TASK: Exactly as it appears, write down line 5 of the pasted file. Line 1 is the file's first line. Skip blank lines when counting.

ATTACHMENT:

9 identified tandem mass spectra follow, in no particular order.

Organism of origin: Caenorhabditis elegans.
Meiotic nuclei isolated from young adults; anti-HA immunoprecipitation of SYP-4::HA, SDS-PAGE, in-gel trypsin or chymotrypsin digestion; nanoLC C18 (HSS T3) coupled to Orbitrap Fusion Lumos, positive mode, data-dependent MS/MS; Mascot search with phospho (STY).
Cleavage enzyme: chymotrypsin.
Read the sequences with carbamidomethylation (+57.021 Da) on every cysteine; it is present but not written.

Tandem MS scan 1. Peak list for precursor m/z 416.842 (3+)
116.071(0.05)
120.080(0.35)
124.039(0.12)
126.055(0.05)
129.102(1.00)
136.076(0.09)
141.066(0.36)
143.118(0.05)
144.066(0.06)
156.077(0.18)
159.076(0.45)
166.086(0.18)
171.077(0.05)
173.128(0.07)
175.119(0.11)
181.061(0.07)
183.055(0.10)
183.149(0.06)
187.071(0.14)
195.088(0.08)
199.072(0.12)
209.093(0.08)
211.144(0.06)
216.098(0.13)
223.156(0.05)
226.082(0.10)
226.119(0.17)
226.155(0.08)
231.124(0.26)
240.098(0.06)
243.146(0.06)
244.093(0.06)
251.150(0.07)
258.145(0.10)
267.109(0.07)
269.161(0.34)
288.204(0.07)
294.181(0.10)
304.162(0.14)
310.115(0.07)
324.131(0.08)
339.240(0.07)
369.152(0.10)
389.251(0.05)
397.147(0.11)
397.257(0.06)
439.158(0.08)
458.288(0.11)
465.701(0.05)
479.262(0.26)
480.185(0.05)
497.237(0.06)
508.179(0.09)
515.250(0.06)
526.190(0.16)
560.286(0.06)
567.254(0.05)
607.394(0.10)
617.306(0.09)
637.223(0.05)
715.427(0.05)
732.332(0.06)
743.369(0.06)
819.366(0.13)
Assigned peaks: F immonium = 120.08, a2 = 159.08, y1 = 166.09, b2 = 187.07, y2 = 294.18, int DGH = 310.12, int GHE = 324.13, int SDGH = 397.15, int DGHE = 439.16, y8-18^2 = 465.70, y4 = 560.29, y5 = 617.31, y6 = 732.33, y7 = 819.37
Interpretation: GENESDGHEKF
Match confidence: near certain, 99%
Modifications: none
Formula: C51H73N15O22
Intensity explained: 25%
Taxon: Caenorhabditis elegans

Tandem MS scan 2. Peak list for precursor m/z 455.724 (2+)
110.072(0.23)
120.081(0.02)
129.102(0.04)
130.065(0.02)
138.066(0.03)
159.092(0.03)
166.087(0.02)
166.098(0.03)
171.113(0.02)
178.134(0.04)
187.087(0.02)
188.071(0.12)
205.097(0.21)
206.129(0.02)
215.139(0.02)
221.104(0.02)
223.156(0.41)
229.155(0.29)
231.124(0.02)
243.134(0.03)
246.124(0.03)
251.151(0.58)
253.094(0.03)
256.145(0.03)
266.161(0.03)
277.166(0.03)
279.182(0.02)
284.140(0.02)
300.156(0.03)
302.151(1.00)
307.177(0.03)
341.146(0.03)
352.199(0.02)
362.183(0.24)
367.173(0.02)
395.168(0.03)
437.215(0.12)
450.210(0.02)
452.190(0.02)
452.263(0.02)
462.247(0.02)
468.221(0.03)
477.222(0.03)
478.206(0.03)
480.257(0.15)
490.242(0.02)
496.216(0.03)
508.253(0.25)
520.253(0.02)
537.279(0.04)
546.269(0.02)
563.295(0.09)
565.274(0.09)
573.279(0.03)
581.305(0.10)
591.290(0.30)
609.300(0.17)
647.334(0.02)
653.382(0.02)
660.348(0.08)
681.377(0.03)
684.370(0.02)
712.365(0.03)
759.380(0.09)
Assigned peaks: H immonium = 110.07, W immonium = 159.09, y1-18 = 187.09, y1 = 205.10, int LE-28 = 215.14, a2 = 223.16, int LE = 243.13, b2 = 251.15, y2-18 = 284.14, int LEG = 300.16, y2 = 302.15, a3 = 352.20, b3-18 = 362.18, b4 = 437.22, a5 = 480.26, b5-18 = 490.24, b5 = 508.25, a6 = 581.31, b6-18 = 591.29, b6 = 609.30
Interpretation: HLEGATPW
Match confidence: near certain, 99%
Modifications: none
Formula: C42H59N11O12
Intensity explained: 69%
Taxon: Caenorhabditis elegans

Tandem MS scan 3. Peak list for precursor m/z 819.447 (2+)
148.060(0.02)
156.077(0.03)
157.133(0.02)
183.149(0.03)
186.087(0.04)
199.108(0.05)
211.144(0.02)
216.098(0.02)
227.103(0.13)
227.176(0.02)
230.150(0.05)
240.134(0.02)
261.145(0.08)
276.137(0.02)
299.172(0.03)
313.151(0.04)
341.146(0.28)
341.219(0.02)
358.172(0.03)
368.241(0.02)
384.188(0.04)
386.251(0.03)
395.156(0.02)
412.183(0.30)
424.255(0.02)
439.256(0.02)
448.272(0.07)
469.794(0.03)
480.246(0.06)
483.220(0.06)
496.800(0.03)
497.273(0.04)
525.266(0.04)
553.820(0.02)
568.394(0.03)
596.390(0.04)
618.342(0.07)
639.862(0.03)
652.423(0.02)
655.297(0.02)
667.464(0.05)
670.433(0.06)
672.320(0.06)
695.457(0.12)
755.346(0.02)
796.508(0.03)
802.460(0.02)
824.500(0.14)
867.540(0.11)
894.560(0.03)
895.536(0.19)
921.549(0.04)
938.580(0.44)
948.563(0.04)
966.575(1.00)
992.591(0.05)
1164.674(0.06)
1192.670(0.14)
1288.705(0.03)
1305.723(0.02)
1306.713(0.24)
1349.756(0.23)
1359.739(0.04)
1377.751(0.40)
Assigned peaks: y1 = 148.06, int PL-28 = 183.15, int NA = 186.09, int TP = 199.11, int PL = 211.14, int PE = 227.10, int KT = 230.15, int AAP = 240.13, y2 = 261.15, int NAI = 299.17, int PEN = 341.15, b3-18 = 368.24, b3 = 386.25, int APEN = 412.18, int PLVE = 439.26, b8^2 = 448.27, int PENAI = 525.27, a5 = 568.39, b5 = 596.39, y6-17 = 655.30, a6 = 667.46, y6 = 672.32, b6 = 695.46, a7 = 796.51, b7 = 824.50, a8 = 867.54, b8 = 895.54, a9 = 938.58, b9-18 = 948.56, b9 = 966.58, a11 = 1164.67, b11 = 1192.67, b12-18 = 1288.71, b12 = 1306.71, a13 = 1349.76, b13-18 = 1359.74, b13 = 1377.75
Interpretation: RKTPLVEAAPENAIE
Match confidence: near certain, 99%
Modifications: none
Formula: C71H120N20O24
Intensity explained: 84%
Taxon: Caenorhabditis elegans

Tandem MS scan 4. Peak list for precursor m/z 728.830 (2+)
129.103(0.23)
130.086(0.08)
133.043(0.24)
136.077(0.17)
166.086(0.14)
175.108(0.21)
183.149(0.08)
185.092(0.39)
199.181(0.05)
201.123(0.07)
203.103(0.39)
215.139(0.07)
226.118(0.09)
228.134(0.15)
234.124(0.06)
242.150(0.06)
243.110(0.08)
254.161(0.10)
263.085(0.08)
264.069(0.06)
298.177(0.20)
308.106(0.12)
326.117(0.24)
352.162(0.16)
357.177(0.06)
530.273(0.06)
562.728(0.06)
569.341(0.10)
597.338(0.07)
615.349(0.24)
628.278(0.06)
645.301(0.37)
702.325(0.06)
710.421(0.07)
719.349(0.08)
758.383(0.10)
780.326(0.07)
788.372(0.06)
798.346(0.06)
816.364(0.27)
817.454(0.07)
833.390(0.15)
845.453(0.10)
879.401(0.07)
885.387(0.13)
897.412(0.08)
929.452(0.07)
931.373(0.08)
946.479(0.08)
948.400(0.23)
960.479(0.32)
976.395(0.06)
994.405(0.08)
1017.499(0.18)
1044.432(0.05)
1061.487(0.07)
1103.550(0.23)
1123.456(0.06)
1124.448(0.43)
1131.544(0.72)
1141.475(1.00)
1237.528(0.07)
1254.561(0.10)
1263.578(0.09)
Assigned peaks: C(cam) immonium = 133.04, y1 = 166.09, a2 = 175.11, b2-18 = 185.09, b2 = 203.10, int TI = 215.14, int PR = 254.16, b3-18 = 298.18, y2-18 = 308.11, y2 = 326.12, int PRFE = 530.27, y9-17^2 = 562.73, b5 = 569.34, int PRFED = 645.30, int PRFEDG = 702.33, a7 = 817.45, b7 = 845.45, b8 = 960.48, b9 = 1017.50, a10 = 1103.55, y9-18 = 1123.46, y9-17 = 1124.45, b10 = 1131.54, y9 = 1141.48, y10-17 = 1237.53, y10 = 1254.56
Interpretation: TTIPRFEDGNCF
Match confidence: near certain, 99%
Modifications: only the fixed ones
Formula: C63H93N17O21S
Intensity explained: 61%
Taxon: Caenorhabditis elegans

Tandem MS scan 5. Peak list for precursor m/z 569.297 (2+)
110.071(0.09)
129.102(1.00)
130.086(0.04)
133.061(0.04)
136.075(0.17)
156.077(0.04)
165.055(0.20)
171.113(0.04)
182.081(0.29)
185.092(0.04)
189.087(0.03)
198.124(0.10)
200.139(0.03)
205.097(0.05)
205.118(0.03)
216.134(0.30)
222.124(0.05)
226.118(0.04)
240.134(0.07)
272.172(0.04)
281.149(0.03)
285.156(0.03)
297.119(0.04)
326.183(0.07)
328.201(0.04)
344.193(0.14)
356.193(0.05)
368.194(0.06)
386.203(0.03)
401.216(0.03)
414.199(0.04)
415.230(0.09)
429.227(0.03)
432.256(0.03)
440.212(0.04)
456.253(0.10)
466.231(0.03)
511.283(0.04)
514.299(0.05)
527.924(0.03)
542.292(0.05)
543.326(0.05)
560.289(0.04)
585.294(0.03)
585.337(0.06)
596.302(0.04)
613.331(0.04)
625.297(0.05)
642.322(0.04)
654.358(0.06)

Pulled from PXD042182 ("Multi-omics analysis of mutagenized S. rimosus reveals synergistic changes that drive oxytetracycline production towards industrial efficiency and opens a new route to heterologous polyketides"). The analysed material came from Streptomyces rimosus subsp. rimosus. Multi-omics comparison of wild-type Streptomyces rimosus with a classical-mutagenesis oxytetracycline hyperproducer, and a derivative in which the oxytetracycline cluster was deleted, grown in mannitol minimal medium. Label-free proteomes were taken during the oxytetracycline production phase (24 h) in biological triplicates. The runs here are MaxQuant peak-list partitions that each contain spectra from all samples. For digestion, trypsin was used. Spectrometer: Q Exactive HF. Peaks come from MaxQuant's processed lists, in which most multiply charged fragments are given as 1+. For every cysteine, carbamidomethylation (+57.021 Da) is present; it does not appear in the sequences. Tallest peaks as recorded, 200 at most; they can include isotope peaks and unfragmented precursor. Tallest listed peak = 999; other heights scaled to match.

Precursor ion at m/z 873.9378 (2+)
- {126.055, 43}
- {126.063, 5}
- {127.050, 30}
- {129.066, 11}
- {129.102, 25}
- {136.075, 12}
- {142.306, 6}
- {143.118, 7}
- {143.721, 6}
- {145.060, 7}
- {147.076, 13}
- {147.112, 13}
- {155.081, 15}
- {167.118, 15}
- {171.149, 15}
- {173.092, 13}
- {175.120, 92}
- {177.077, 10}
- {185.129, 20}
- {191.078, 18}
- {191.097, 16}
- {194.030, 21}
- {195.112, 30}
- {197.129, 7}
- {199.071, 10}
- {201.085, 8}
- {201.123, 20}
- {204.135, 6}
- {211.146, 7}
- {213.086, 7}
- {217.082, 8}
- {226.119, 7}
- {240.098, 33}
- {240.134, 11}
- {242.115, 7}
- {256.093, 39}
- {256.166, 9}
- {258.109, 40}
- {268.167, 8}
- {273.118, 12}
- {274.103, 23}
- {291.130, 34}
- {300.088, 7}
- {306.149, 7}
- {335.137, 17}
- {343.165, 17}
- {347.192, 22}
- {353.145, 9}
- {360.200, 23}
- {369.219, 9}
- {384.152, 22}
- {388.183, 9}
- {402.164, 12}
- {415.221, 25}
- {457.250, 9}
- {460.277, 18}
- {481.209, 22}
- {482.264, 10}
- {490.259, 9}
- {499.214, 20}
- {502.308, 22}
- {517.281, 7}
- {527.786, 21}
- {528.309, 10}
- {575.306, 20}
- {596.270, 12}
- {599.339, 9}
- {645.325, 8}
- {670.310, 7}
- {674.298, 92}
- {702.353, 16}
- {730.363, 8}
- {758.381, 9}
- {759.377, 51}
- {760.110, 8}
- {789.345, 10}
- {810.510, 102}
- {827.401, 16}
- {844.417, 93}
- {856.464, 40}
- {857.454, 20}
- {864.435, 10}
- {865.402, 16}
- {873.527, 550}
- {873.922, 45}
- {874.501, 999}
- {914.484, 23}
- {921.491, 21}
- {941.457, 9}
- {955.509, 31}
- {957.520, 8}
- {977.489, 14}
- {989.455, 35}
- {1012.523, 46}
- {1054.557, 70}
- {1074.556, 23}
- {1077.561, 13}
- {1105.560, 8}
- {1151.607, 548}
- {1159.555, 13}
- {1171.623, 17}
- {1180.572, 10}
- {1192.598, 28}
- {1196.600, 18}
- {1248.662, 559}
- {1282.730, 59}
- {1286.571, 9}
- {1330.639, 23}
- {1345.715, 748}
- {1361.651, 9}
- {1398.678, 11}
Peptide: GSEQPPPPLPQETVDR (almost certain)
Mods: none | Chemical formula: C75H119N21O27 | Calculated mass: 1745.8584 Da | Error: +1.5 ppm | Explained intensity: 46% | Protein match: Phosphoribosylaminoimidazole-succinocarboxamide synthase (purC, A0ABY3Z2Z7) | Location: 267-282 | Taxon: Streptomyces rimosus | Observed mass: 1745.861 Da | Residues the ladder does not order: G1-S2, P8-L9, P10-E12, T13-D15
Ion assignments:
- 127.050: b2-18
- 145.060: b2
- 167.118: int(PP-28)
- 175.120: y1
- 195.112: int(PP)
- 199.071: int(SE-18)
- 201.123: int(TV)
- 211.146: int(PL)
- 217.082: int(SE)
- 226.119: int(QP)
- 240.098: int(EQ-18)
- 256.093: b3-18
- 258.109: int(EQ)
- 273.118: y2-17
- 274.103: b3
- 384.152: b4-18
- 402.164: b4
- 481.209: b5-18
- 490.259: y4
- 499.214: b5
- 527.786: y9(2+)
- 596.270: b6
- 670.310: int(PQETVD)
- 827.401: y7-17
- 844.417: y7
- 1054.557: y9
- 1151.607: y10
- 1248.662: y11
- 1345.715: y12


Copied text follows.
Read the sequences with carbamidomethylation (+57.021 Da) on every cysteine; it is present but not written.